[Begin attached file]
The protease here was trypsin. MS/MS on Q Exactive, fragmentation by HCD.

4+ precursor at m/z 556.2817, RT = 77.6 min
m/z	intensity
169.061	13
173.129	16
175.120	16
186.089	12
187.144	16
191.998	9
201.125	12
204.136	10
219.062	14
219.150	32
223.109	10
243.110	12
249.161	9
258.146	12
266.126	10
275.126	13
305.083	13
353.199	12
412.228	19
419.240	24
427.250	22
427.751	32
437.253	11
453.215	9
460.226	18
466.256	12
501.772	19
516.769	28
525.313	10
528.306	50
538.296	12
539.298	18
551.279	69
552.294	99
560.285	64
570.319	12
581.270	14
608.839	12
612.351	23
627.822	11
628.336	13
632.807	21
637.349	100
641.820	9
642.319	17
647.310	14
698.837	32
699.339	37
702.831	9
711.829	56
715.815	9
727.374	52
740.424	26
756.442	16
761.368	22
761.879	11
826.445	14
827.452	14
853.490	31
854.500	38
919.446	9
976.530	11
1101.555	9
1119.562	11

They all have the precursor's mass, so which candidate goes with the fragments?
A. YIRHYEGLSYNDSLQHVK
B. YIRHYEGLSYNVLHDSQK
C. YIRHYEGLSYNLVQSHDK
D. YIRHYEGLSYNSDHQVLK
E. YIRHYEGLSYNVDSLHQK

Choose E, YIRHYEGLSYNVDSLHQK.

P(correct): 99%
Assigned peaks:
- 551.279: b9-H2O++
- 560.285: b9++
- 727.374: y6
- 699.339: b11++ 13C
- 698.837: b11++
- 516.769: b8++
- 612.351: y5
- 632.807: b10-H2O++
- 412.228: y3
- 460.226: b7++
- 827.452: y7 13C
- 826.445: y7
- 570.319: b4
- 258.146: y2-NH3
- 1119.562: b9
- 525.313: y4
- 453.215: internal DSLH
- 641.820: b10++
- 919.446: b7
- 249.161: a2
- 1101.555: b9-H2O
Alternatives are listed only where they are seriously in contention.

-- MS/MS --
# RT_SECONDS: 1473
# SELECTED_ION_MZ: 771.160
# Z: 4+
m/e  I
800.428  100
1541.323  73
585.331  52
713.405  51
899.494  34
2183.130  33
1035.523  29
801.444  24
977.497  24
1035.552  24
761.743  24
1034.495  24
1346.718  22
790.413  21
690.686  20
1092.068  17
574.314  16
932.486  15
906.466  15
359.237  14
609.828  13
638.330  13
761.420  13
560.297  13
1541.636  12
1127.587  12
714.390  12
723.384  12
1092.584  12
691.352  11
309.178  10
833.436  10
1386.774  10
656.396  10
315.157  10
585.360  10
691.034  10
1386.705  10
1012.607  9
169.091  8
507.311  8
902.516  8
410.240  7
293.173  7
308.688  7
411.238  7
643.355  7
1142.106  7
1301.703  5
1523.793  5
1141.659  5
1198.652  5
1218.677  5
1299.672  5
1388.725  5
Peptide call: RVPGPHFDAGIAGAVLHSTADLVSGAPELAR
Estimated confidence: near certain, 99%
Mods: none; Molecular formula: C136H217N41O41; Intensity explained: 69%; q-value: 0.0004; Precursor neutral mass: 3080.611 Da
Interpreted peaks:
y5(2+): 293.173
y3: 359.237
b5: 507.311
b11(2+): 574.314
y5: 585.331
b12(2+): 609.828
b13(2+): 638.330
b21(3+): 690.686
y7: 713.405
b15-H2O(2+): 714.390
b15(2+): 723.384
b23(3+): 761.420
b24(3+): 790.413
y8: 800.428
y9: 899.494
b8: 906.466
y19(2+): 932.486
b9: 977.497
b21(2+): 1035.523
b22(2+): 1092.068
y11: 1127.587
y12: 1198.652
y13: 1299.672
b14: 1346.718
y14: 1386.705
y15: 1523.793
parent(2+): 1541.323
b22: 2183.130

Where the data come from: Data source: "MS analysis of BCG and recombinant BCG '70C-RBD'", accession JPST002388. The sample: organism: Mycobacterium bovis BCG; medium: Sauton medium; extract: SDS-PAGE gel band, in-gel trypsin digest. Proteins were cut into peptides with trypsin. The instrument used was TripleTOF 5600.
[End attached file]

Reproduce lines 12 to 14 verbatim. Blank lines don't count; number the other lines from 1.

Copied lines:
219.062	14
219.150	32
223.109	10